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The idea that we were struggling with Male Factor Infertility (MFI) was not only a shock, but also a really low blow to my already fragile ego and self-esteem. My entire life, I had always known I would be and planned on being a Marine. In 2008, two weeks after my 17th birthday, I made that a reality and signed my enlistment papers. I spent the next five years striving to be the absolute best I could be. I wanted to prove the world wrong. My entire life, I struggled to find my place. I was always told I couldn’t do things for one reason or another. I was told I was never going to be a Marine because in High School, I was an amazing 5ft 5in and weighed not much more than a paperweight at 126 lbs. I proved them wrong, but then people doubted my ability in the Corps because I was too young. A mere 17 and still immature. I proved them wrong too. I was happy to be a Marine. I was proud. Then at the end of my third deployment, I was told the Corps didn’t have room for me. Being an infantry Marine, my MOS was closed for re-enlistment. It felt as if my world came crashing down around me. Were all those people right?
I chose to pick up the shattered pieces and make the best out of the situation. I was going to join Law Enforcement. I started a job that would translate well to Law Enforcement. I was working 40 hrs a week and going to class 4 hrs a day to get a degree in Criminal Justice. I applied to 14 different agencies in the area. Each time it was a “We’re sorry, we are looking for someone with more direct experience,” or “We want someone with more education.” It was a hard pill to swallow. And then came the final blow to my shattered self-identity. Sorry but your semen analysis is not good. You have bad movers, and slow movers, and odd-shaped movers.
I didn’t exactly take it well. I felt ashamed, embarrassed, and demasculinized. I couldn’t give my wife the one thing she wanted most in the world: TO BE A MOM. At this point, I didn’t know any other guy going through the same problem so it was just me. If another guy was going through it, he wasn’t sharing it. I went into a downward spiral. Tensions between my wife and I grew and arguments began to spring out of nowhere. I was taking all of my frustrations out on my wife. I pretended to go about life as if nothing was wrong so I wouldn’t have to deal with the problem. I just stuffed my emotions as deep inside as I could. I drank often and, most times, way more than I should have.
I tried to hold myself together but I was in a slump. My wife and I tried to maintain our happiness. We went on a cruise and an art retreat, during both of which I picked petty arguments. My wife and I kept trying to get pregnant. We used Softcups, changed our diet, choked down countless pills, iced my testicles. Nothing seemed to be working until one day, it did. Father’s Day 2015, I was told I was going to be a dad. I was excited.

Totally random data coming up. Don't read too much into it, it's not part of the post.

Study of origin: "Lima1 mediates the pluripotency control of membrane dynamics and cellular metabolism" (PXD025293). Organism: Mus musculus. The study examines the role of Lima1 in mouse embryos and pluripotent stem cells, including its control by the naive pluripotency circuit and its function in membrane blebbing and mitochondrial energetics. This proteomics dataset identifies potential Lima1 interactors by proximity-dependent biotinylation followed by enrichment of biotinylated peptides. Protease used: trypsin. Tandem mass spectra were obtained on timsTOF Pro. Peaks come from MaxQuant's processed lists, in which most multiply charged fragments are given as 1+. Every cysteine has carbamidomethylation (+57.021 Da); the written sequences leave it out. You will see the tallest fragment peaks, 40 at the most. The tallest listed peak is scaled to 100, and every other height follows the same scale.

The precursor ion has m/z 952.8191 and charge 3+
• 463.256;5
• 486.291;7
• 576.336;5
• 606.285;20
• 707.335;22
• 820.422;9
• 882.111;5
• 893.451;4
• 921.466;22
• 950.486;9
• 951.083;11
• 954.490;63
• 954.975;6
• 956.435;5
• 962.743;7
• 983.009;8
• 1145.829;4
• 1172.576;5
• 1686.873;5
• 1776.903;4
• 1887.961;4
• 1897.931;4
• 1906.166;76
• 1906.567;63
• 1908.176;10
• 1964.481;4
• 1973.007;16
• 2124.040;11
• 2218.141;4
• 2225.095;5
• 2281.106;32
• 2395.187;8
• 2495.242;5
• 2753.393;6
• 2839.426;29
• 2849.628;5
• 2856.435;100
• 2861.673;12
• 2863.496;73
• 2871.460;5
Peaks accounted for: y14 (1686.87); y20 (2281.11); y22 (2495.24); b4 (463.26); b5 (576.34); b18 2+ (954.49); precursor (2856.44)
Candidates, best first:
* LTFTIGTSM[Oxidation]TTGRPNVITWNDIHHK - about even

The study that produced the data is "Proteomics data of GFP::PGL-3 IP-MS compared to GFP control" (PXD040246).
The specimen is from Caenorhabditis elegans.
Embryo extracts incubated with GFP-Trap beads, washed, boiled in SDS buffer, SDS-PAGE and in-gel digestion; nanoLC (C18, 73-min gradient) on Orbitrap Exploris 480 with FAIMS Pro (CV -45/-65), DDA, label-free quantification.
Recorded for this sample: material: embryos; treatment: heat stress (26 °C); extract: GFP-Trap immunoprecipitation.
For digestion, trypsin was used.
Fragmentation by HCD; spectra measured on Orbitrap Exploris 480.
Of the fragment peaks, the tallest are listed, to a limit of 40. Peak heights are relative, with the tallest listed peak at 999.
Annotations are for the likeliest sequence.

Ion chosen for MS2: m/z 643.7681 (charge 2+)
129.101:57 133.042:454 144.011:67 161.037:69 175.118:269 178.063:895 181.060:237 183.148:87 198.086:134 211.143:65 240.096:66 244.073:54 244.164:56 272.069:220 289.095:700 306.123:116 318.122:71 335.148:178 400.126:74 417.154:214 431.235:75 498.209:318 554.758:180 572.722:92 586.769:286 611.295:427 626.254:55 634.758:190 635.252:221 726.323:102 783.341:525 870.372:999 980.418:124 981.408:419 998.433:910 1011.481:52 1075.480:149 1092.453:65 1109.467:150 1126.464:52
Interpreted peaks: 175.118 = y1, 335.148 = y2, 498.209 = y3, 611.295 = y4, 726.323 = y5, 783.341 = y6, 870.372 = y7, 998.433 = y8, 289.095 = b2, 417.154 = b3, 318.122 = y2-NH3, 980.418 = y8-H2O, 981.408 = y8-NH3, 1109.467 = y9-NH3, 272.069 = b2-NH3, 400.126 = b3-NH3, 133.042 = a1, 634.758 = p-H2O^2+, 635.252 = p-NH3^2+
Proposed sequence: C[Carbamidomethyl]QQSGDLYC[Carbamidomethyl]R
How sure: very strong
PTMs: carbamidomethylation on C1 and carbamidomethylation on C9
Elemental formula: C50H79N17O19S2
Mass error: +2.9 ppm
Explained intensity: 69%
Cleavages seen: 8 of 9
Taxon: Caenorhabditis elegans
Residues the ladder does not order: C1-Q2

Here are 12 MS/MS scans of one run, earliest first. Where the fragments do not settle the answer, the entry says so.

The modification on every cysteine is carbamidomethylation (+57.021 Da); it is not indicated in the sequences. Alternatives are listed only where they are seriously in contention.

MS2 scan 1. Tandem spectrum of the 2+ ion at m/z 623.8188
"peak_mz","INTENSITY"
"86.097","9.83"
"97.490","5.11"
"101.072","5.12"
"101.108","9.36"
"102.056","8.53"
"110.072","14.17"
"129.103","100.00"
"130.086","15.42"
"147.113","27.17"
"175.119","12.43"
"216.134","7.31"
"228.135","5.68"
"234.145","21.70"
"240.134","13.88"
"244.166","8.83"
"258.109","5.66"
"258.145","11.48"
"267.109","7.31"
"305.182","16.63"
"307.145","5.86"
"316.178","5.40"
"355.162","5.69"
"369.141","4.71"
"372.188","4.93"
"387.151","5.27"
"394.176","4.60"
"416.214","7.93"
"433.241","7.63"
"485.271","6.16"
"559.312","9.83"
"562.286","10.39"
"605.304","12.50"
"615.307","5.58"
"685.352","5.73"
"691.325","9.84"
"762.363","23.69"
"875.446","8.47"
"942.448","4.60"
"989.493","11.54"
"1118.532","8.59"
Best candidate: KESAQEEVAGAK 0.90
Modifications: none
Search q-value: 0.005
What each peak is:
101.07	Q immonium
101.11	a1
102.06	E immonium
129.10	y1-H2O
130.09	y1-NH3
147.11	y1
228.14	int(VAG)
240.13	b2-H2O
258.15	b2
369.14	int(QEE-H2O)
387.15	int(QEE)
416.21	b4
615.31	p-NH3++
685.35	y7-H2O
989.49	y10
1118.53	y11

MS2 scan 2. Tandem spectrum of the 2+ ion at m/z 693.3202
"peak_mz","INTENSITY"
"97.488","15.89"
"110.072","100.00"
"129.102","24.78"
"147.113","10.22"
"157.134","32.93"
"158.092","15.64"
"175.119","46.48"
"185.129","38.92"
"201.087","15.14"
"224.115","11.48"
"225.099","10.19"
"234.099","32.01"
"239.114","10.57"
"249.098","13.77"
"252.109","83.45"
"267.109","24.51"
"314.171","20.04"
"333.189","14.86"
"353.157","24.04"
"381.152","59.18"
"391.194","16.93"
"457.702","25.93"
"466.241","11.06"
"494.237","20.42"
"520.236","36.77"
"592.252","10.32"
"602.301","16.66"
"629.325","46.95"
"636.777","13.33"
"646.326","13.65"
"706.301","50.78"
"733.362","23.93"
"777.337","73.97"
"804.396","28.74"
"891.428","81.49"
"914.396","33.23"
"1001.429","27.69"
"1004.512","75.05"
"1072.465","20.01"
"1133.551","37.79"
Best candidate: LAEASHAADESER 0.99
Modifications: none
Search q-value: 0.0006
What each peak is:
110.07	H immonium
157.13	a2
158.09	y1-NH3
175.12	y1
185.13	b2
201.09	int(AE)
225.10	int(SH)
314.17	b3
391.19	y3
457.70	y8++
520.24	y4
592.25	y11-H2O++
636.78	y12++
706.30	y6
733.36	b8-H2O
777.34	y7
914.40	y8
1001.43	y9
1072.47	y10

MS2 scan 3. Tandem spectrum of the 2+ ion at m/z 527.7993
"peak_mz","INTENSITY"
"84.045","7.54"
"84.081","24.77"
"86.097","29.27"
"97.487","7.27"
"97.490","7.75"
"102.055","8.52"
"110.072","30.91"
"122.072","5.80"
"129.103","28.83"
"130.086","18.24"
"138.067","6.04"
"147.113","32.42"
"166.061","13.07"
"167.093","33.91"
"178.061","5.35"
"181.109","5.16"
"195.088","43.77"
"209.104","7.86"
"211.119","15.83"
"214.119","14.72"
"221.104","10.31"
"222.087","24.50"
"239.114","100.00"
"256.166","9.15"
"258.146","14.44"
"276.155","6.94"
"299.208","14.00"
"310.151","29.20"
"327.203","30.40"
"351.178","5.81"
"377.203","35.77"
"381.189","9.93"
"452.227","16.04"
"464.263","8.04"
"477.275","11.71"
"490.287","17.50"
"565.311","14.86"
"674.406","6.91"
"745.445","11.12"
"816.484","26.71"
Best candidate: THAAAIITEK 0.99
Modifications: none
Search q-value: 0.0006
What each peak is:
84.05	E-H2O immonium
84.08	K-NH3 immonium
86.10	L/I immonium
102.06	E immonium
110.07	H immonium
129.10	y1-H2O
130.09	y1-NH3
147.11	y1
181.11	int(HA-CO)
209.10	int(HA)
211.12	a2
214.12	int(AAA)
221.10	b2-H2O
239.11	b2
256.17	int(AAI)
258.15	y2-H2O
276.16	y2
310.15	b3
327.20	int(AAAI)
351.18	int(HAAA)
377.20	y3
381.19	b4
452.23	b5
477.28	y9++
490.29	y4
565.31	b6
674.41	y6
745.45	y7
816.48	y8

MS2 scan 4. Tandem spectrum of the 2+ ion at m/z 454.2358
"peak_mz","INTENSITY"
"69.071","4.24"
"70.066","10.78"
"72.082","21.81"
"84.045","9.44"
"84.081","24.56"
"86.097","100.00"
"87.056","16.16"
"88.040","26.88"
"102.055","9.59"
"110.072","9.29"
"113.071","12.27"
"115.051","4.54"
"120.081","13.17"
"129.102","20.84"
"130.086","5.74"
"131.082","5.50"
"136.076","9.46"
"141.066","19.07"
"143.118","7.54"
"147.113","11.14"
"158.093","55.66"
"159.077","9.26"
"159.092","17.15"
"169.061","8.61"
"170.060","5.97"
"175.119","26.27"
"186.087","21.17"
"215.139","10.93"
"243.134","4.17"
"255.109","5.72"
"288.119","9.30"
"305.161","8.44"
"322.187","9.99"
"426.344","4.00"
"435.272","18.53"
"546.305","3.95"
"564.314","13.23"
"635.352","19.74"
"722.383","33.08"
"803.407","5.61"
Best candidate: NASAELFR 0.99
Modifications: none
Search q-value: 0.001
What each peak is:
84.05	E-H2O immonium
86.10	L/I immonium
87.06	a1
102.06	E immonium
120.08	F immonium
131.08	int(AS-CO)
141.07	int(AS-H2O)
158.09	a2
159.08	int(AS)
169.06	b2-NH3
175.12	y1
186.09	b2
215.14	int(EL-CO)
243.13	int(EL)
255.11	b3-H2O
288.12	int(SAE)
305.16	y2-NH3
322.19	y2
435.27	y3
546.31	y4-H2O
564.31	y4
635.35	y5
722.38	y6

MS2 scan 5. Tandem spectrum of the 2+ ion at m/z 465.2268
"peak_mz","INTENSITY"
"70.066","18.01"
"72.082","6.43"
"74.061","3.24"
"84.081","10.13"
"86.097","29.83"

As quickly as it came, it was gone. A week later, we were in the E.R. being seen for a miscarriage. This is when I hit an emotional breaking point. I did what I could to comfort my wife. I did not know how to process my feelings or even begin to understand what I was feeling. I did very little research as to what was going on. I figured my wife had done enough for both of us. I assumed it must have been my fault. My low-quality sperm couldn’t make the right stuff. I was mortified. The drinking got worse and worse, and in a fit of blind rage, I left. I left my wife. She deserved better. I moved in with a friend and we drank, and drank, and drank. I drowned my sorrow in alcohol.
With some help, I was able to recover and begin to put my life back together. My wife took me back and we are happier than ever. I have learned to better process my feelings in a positive way. While miscarriages are still hard, I can tell you they are much harder when you are alone. Since our first miscarriage, we have had four more of them. Not a single one of them has been easy, each one hurts my soul and tugs at my heart, but my wife is my rock. She helps me process my emotions and is there for me as much as I am there for her now.
Infertility has forever changed our marriage. While our marriage may not ever be the same as those first couple of simple years, I assure you, our marriage has never been stronger. We are more in tune with each other’s emotions, physical indicators, and needs. We mourn together, we hurt together. No matter what, we are together. We have two amazing little boys who bring out the best in me. Being a parent after infertility gives me a different set of eyes to look through. Not everything is sunshine and rainbows. Everyone has struggles and more people than I would have ever thought have the same struggles I had. I am excited and proud every day I wake up because I know I have two wonderful boys. The pain and sorrow of those lost will always hold a sacred spot in my heart. This Father’s Day I am a proud dad of two boys and five angel babies.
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